Friday, April 17, 2009

Individualism: The Boomers' Core Value

Although much has been written about the relevance of Boomer values to marketing, it’s still virtually impossible to predict the buying behavior of so large and diverse a group. Most researchers agree that Boomers value flexibility, enthusiasm, relevance, questioning, active participation, informality, optimism and personal autonomy. They may well value all those things and more, but individualism is their most stable, long-term value, serving as the guiding light for the decisions they make.

Of course, many other values can play a role in influencing Boomer buying behavior, but those values revolve in constellations around the core of individualism, radiating out from the most to least important. That means when it comes to how and what they buy, Boomers will have things their way, regardless of what the rest of the world may think.

The roots of this individualism were established during the ’60s, when the Boomers rejected traditional standards that limited the way previous generations thought and acted, and they haven’t looked back. As a result, Boomers tend to place their goals and desires over those of the community or nation. And they won’t tolerate being manipulated or meddled with when making decisions. Trying to dictate to them is worse than futile, because it can lead to a perceived lack of respect, which can result in the worst kind of word-of-mouth advertising imaginable. Diss the Boomers, and they’ll let the world know.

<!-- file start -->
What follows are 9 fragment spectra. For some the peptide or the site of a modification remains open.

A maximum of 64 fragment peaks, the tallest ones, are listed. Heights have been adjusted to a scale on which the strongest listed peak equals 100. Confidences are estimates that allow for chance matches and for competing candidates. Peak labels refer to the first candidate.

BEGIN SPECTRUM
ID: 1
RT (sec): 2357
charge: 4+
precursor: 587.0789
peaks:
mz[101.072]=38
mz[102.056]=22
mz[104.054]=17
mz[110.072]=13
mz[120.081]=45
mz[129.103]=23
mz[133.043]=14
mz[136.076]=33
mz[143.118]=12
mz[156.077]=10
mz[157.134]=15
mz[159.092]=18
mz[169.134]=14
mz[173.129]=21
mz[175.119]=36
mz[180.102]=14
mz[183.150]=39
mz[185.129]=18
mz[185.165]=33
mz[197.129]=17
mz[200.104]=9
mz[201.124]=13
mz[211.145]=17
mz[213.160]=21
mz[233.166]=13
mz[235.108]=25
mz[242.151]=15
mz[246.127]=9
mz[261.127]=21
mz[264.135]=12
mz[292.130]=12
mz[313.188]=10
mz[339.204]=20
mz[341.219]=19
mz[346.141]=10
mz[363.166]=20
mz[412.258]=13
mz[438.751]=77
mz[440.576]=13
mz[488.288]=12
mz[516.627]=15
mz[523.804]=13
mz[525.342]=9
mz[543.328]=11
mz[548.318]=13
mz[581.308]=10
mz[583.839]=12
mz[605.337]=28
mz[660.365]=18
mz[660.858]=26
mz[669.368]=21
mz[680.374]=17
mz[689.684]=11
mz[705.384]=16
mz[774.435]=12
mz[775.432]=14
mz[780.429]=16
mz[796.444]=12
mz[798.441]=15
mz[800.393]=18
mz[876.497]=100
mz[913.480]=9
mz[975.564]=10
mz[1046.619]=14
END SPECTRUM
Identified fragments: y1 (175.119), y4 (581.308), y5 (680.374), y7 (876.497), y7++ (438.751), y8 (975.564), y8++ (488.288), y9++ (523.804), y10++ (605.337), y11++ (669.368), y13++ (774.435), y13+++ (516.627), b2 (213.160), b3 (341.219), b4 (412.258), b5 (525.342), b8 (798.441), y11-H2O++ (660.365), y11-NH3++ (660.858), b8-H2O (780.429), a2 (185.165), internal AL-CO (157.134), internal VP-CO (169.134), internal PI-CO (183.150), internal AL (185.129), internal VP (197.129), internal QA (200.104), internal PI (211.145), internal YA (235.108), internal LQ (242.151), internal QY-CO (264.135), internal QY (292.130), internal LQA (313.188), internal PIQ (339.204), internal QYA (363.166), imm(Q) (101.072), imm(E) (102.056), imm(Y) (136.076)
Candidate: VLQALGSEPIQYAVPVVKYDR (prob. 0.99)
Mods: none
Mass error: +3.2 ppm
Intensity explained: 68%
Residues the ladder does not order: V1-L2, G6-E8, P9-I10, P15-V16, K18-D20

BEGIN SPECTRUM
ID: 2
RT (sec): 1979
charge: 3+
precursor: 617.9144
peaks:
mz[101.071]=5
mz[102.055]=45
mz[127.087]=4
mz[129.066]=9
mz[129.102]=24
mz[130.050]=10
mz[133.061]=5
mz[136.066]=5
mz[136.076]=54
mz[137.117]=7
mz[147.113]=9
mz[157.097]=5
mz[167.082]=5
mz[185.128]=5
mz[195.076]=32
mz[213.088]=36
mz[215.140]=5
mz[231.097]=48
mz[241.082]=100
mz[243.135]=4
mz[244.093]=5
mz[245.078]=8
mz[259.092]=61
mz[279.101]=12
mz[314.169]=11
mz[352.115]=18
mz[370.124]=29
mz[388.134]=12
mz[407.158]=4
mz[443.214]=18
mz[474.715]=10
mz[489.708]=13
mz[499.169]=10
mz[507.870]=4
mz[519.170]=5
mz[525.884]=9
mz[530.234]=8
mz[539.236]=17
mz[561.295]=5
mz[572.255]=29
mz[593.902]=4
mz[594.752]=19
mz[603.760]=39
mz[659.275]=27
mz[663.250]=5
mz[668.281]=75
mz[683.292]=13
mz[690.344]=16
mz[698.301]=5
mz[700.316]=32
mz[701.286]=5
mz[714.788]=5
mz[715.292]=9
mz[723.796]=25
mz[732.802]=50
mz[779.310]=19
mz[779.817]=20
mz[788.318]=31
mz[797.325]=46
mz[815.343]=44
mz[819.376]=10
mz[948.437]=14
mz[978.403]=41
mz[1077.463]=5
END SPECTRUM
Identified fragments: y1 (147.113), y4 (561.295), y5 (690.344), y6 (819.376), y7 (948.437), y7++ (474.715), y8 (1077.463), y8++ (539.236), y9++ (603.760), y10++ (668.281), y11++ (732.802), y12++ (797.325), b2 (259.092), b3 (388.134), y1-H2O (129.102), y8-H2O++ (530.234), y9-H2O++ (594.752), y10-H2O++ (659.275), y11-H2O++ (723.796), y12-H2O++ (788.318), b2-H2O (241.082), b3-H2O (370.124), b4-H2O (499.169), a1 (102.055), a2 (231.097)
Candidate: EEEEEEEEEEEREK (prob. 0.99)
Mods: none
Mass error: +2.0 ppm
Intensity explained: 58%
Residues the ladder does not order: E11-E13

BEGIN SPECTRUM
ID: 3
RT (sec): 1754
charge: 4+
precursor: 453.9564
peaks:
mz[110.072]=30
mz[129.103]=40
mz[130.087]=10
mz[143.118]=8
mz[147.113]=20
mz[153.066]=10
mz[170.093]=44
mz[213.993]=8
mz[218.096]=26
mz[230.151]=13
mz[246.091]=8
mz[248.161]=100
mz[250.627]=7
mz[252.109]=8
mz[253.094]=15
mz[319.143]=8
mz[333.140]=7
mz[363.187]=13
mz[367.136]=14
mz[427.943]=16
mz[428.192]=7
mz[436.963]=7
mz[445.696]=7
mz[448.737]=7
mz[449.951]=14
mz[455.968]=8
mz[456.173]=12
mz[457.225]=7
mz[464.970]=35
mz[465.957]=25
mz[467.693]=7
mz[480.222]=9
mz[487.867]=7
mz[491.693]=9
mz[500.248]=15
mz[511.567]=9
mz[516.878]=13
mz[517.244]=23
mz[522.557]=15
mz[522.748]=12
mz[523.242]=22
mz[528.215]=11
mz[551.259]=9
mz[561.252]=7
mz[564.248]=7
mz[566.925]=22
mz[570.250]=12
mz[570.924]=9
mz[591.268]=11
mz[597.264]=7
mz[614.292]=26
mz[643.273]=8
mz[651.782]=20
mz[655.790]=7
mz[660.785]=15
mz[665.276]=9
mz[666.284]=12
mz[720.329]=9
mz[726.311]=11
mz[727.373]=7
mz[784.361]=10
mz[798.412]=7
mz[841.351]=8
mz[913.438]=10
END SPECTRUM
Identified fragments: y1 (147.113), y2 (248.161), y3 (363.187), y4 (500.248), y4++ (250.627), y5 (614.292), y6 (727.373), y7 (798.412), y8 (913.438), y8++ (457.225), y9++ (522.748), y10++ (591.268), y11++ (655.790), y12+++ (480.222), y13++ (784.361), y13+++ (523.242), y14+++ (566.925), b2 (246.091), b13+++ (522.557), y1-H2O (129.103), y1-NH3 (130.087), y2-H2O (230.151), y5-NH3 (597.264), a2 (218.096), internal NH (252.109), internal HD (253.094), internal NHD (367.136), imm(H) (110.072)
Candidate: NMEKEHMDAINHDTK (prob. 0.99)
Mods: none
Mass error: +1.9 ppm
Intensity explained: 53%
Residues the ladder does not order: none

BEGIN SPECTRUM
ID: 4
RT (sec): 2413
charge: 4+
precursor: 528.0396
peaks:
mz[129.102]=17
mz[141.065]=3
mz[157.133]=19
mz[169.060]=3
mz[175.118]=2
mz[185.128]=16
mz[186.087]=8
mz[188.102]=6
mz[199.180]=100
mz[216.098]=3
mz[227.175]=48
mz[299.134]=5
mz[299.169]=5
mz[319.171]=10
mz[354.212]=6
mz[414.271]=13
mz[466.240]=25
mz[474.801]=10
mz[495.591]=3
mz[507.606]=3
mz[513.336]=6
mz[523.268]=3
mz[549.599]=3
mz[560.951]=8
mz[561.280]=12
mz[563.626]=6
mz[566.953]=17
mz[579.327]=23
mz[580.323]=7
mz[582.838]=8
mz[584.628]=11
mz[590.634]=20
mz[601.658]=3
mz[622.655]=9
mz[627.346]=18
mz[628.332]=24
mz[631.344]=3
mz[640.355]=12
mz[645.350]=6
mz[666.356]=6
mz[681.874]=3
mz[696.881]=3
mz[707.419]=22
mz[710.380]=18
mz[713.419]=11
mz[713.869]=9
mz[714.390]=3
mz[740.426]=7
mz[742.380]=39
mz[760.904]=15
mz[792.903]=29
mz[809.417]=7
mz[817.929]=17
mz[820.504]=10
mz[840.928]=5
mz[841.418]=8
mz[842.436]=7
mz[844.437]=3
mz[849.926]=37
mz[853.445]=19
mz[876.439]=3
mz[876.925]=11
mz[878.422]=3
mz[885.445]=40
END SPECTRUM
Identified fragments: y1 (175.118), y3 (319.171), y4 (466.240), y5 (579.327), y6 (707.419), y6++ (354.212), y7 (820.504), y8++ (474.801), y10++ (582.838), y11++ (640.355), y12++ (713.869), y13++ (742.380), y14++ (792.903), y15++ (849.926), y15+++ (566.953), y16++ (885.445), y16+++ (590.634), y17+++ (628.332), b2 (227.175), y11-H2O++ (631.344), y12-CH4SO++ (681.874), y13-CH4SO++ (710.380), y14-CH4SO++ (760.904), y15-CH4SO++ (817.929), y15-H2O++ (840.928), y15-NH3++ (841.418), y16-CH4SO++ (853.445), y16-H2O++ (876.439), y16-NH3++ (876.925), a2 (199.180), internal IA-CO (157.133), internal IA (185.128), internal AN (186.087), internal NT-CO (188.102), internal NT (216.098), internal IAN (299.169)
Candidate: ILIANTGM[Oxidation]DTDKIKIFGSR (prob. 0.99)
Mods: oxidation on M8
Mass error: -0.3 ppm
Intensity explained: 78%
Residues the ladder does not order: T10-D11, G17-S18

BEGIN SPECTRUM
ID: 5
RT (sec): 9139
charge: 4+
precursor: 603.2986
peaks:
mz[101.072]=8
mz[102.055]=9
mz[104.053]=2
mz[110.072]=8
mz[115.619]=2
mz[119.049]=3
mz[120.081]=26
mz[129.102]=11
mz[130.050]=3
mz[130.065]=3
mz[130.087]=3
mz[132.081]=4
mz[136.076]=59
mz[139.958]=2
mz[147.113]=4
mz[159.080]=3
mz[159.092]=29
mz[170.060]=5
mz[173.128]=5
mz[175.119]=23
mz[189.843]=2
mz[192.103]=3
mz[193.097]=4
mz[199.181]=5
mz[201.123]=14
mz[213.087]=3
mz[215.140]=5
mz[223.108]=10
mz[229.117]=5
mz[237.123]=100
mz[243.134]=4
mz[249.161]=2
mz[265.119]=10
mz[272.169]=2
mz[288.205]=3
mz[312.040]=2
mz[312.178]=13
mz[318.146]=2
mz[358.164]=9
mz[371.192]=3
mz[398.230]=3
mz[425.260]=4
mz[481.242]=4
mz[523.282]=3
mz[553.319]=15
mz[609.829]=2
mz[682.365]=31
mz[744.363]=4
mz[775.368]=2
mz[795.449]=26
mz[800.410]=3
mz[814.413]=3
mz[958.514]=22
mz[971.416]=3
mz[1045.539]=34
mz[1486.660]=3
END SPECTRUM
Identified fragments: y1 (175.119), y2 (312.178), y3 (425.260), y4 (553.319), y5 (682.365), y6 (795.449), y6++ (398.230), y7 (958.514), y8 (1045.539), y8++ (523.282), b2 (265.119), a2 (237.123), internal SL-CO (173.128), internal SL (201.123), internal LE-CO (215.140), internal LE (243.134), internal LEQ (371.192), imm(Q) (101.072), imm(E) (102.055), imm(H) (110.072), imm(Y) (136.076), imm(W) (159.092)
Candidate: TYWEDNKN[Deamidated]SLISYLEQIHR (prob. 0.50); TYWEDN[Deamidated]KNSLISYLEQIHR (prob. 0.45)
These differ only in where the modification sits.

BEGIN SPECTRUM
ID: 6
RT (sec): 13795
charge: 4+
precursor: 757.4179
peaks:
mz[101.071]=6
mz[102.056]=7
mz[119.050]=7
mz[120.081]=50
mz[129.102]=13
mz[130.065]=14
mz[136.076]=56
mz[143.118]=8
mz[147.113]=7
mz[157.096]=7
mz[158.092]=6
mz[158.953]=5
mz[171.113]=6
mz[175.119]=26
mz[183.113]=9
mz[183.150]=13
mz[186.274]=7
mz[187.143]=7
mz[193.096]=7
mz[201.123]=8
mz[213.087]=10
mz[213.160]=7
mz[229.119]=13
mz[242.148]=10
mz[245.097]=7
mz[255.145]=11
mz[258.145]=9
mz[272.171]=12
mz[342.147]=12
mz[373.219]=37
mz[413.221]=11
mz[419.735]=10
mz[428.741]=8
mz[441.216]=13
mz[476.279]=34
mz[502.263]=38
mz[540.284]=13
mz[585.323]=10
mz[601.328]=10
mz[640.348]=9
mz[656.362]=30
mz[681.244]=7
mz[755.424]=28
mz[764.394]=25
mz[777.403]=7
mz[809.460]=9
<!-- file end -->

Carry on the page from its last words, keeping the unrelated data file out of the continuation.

So, as you navigate the rugged terrain of reason and emotion that leads to the Boomers’ Buying Center, keep in mind that road is paved with individualism. Also remember two other things. First, reason may help Boomers rationalize the “Why” of buying in their minds, but emotion validates the decision at gut level. Second, while individualism and other values may lead the way to the Buying Center, it takes the finesse of a counselor with advertising and marcom experience and expertise to open the door.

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